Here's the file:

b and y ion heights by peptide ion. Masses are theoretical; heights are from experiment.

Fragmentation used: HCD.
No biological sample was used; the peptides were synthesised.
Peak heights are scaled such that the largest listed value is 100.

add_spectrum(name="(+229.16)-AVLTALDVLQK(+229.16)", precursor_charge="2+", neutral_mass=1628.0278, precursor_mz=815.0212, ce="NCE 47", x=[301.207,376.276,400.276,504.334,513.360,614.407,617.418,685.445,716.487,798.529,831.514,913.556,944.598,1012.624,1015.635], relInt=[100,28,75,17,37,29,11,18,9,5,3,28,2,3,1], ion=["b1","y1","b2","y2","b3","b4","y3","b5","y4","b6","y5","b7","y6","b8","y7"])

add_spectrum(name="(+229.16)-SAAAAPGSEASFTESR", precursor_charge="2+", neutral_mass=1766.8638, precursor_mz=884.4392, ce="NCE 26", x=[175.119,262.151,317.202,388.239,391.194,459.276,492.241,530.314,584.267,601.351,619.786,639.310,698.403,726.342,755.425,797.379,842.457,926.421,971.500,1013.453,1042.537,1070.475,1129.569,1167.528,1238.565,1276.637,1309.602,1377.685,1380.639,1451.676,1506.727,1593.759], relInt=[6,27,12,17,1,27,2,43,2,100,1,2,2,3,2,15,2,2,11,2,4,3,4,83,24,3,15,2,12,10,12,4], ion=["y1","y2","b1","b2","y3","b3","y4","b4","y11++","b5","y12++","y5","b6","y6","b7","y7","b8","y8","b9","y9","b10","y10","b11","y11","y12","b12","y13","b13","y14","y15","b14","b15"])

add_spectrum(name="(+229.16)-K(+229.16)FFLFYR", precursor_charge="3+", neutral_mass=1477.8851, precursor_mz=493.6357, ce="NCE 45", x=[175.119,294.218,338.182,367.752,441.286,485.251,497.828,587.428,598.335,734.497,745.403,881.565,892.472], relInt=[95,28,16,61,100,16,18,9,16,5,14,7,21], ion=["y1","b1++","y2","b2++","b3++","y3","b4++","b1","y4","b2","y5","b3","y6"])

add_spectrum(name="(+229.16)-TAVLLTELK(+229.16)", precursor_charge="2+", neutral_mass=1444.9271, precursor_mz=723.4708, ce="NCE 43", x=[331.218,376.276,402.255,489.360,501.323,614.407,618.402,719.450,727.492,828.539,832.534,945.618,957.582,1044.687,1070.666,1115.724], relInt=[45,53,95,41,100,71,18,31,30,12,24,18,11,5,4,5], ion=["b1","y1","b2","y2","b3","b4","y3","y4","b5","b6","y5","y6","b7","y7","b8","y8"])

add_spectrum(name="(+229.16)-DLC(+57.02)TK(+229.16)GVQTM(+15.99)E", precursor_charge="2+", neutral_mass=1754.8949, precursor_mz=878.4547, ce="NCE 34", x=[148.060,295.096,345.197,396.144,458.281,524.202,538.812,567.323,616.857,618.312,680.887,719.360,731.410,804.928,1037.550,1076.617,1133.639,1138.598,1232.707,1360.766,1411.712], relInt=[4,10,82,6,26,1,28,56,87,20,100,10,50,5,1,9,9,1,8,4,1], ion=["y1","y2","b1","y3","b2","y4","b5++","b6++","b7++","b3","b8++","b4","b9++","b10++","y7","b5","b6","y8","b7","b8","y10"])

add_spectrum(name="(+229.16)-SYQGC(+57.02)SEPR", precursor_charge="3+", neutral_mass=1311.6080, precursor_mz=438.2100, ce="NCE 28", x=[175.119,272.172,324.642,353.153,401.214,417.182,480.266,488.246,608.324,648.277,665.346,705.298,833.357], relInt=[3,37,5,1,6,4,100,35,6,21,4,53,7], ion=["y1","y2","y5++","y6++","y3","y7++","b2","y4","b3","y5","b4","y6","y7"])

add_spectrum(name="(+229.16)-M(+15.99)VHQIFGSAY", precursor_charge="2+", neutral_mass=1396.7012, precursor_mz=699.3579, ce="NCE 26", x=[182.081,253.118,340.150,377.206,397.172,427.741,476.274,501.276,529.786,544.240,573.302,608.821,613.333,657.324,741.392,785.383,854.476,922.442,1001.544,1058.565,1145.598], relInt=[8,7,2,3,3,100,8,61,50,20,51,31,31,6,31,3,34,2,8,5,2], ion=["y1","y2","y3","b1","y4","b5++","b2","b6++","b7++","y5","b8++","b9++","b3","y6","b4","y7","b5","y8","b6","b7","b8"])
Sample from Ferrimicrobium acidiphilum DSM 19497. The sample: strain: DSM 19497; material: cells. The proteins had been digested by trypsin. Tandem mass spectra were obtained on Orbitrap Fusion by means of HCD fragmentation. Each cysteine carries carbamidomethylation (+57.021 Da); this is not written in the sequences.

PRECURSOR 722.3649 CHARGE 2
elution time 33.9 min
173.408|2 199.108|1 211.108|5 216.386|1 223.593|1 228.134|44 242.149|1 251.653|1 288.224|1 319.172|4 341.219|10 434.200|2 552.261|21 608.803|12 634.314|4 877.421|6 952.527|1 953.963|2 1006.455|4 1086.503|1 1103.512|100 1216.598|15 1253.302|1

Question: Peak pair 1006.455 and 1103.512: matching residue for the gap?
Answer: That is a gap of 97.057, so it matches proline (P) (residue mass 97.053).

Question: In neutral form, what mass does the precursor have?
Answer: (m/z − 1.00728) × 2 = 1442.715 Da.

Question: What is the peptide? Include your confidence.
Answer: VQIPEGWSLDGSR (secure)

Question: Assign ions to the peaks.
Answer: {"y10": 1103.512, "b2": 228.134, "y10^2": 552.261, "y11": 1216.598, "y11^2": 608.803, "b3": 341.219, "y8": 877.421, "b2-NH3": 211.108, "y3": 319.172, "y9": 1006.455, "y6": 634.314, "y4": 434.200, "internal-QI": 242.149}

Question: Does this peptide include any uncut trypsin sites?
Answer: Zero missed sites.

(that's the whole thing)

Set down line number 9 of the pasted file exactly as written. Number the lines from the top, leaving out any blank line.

add_spectrum(name="(+229.16)-DLC(+57.02)TK(+229.16)GVQTM(+15.99)E", precursor_charge="2+", neutral_mass=1754.8949, precursor_mz=878.4547, ce="NCE 34", x=[148.060,295.096,345.197,396.144,458.281,524.202,538.812,567.323,616.857,618.312,680.887,719.360,731.410,804.928,1037.550,1076.617,1133.639,1138.598,1232.707,1360.766,1411.712], relInt=[4,10,82,6,26,1,28,56,87,20,100,10,50,5,1,9,9,1,8,4,1], ion=["y1","y2","b1","y3","b2","y4","b5++","b6++","b7++","b3","b8++","b4","b9++","b10++","y7","b5","b6","y8","b7","b8","y10"])